Over a Third of Heat-Related Fatalities Linked to Human-Induced Global Warming
A total of more than 11,000 Americans have died from heat-related causes since 1979, according to the United States Environmental Protection Agency. Intense summer heat felt by human-caused climate change is killing people all over the world, and a new study, which is said to be the largest of its kind, has found that more than one-third of the world's heat deaths between 1991 and 2018 was directly caused by global warming.
The study, published in Nature Climate Change, shows only a small part of climate change's overall toll, scientists say. Even more people are killed by other extreme weather events, such as storms, flooding, and drought, exacerbated by global warming.
From wildfires to extreme weather, we've all been experiencing the effects of rising temperatures. Heatwaves that are more intense and frequent affect the elderly and those with underlying chronic conditions such as asthma, making them more susceptible to disease and premature death.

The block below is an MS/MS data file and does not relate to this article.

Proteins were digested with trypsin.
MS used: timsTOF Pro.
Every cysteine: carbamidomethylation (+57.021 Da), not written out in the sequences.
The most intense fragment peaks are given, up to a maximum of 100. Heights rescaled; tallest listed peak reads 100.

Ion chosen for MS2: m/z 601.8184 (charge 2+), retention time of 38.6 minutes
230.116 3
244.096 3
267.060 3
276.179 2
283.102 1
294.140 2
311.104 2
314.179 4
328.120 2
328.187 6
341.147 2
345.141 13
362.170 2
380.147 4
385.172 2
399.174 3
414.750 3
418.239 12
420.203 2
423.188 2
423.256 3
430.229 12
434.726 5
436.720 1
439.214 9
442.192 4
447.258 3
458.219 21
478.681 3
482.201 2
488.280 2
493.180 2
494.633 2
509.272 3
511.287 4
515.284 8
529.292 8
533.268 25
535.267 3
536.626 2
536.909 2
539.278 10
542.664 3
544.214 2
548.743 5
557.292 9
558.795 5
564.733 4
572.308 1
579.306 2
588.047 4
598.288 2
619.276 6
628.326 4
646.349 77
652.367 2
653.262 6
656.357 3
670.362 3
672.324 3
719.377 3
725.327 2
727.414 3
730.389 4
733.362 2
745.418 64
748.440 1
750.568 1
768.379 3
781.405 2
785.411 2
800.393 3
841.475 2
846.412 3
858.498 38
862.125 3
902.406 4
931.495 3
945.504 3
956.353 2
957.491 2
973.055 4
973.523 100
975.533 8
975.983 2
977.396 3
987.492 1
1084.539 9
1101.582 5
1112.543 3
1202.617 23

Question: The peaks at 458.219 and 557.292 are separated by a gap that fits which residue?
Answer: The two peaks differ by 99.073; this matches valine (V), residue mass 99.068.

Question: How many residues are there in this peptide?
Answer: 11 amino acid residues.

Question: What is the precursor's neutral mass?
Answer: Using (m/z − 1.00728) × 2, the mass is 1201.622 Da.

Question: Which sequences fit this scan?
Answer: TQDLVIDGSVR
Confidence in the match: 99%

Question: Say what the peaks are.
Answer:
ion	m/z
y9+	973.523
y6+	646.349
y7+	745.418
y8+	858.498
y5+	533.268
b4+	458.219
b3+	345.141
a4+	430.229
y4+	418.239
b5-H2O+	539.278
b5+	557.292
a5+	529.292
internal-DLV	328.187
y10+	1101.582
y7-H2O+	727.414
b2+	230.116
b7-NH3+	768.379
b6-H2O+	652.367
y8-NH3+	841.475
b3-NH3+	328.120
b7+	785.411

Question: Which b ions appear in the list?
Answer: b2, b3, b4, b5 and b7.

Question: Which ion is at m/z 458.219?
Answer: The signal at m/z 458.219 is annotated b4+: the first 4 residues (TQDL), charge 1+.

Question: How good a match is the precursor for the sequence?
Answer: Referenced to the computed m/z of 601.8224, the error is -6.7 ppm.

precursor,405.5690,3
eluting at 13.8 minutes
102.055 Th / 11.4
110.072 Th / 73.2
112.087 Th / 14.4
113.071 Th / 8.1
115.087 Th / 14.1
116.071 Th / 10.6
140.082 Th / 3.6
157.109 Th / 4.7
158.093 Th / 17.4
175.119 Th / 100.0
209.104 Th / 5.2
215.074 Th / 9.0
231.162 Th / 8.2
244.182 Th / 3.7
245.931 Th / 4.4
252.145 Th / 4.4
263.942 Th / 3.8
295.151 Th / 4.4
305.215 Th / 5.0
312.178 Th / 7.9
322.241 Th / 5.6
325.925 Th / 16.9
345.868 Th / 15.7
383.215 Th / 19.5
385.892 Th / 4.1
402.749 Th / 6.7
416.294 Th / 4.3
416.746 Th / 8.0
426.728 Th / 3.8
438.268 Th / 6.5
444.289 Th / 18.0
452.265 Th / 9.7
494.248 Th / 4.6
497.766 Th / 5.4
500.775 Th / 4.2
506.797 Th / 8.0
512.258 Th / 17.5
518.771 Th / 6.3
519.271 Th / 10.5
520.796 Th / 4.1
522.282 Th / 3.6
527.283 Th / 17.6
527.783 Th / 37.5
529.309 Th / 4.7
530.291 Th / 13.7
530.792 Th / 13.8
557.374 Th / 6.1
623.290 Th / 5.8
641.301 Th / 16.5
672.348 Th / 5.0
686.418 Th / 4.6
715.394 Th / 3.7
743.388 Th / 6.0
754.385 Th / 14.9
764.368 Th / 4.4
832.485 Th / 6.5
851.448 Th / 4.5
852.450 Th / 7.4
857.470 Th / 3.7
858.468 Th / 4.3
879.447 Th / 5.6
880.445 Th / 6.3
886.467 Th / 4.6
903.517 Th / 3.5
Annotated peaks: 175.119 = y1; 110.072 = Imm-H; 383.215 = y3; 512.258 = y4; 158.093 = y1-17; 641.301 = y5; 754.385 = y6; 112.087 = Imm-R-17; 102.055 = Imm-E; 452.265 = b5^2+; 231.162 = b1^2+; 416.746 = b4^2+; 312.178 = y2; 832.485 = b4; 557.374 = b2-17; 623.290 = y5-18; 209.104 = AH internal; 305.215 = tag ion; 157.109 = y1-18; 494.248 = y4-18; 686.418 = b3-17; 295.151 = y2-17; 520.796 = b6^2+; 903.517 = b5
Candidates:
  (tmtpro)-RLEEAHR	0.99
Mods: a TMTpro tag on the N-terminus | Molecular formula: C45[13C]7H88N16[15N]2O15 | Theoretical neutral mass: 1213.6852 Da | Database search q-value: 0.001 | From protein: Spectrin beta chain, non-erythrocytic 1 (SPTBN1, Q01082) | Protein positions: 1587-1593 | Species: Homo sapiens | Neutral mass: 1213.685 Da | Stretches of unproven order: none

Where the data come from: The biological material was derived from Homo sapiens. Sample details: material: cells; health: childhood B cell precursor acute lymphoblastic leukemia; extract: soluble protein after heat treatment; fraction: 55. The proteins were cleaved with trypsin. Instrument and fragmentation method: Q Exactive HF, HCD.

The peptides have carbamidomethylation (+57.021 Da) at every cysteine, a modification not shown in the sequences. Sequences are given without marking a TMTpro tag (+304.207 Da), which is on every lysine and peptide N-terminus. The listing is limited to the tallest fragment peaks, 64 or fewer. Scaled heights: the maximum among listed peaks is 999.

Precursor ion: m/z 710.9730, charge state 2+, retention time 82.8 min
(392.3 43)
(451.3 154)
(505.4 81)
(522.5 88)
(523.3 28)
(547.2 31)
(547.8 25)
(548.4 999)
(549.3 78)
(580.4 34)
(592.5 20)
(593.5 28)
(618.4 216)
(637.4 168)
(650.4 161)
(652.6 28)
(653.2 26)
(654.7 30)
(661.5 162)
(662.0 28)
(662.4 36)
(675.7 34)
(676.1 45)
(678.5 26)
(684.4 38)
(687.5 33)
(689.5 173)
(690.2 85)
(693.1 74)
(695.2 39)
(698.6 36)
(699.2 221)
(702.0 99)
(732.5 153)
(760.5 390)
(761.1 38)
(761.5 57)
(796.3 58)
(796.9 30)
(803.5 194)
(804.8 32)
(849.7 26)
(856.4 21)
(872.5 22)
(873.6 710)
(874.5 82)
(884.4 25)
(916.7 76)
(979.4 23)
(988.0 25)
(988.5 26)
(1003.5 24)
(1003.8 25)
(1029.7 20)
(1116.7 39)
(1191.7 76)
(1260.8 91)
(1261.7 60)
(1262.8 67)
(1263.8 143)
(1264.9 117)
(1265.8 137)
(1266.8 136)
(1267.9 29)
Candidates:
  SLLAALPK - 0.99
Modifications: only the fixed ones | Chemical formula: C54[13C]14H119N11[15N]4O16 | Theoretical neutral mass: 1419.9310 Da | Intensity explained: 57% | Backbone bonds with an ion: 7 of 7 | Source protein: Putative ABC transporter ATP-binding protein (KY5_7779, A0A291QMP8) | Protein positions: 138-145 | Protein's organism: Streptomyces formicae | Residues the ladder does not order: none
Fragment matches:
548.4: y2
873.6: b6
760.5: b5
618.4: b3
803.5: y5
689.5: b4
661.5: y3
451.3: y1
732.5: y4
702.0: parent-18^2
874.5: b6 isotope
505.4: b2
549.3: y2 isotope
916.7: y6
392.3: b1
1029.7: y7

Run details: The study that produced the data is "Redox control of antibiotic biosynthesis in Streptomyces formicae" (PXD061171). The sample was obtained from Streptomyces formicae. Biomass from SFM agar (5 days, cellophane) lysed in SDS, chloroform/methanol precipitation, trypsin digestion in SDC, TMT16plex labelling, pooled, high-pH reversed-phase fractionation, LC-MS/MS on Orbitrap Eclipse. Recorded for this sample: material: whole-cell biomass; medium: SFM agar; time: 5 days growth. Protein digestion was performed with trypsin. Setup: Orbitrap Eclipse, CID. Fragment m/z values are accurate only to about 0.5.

Scientists from the London School of Hygiene and Tropical Medicine (LSHTM) and the University of Bern analyzed data from 732 locations in 43 countries and discovered that human-induced global warming was responsible for 37 percent of all heat-related fatalities in the locations surveyed.
The percentage was highest in Central and South America (up to 76 percent in Ecuador or Colombia, for example) and South-East Asia (between 48 percent to 61 percent).
Previous research has already shown the effects of climate change are making people sick and causing premature death, and this trend will only go worse with even more devastating impacts if necessary actions to keep temperatures in control, such as stopping the use of fossil fuels, aren't taken. "We expect the proportion of heat-related deaths to continue to grow if we don't do something about climate change or adapt," explained Dr. Ana M. Vicedo-Cabrera from the University of Bern in a press release, the first author of the study. "So far, the average global temperature has only increased by about 1°C, which is a fraction of what we could face if emissions continue to grow unchecked."
The study did not cover the whole globe since there was not enough empirical data from large parts of Africa and South Asia; however, it still "is the largest detecting and attribution study on current health risks of climate change," Professor Antonio Gasparrini from LSHTM, senior author of the study, says.
"The message is clear: climate change will not just have devastating impacts in the future, but every continent is already experiencing the dire consequences of human activities on our planet. We must act now.”